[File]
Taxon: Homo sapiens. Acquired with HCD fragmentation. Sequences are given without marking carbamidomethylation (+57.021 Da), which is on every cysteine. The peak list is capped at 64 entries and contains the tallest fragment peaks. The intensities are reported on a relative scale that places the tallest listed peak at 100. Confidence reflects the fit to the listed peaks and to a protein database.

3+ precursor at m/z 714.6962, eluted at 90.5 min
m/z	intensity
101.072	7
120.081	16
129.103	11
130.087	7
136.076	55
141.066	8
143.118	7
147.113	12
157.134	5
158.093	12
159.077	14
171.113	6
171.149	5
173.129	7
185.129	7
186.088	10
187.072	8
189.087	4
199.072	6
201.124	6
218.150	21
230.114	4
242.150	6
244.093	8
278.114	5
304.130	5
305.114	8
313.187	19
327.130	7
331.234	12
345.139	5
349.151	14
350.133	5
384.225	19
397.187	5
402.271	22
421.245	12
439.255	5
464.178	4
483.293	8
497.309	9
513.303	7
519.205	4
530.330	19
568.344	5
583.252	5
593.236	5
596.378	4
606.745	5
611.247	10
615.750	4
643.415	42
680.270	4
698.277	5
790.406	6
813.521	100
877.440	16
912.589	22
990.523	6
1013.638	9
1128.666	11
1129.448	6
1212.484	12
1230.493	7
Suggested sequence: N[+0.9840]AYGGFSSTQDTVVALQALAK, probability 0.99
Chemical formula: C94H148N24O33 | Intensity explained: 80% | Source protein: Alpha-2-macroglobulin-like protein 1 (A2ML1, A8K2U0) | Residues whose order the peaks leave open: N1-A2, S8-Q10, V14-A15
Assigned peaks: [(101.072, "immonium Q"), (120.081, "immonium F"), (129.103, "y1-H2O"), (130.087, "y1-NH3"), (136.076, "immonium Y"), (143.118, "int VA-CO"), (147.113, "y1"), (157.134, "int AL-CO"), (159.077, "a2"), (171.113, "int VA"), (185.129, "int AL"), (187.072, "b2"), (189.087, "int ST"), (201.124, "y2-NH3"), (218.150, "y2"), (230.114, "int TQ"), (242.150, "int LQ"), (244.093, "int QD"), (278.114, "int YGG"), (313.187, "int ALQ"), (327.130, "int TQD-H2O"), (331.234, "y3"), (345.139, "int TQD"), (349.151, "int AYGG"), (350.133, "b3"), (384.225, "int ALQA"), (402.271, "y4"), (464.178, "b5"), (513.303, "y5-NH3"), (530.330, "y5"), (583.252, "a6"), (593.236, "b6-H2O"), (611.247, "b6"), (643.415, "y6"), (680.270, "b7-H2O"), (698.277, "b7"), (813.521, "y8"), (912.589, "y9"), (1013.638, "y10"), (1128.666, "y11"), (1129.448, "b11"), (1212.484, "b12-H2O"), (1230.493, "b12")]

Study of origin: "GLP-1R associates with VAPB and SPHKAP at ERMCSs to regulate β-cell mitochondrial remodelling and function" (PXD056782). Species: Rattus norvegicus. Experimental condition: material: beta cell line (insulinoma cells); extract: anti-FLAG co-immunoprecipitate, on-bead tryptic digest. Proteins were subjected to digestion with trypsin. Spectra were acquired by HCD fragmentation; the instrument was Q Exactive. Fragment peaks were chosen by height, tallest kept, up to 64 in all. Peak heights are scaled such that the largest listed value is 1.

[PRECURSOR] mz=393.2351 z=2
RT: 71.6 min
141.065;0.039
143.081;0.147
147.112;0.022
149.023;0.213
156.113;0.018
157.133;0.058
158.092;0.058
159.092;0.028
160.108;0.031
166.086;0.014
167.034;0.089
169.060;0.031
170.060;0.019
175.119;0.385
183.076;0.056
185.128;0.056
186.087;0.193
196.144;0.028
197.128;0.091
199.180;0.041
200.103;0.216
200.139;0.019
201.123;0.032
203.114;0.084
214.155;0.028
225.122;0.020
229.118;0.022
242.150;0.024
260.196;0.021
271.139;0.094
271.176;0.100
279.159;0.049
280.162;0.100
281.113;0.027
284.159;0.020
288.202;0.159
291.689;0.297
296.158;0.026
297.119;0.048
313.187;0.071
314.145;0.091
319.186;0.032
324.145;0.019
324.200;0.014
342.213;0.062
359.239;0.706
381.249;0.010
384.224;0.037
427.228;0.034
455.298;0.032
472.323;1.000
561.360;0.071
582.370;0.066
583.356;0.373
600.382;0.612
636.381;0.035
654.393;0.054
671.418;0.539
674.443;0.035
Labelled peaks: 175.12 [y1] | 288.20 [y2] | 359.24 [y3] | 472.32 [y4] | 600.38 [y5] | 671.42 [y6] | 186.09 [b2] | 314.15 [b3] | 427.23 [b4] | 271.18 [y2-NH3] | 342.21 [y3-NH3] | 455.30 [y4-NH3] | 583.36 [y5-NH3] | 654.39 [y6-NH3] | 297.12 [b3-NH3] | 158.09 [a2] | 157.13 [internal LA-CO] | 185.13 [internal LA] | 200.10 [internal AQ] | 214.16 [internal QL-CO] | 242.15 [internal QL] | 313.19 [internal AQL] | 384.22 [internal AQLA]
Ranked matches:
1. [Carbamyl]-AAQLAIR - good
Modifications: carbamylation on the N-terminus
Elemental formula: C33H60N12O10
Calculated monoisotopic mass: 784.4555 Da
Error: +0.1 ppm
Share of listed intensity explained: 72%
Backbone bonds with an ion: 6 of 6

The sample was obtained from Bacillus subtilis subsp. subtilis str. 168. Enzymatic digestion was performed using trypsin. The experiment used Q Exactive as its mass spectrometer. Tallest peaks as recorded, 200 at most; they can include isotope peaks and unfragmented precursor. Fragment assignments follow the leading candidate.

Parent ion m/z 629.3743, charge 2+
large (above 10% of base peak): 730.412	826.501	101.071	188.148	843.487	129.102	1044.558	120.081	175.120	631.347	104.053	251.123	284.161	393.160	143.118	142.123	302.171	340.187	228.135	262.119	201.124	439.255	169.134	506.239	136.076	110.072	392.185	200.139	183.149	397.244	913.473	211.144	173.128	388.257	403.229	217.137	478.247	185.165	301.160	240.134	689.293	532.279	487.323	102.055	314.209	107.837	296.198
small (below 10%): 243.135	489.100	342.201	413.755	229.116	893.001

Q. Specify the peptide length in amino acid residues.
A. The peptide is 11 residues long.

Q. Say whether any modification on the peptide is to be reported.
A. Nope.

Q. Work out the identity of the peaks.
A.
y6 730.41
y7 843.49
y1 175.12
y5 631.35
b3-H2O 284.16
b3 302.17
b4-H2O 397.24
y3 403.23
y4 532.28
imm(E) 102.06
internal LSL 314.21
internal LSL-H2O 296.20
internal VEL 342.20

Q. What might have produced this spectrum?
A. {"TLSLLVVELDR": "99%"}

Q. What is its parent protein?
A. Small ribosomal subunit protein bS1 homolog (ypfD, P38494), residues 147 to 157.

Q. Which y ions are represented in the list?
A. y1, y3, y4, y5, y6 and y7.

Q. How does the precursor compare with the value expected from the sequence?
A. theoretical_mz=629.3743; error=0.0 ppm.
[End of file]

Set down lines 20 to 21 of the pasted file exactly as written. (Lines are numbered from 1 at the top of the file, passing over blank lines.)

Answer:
187.072	8
189.087	4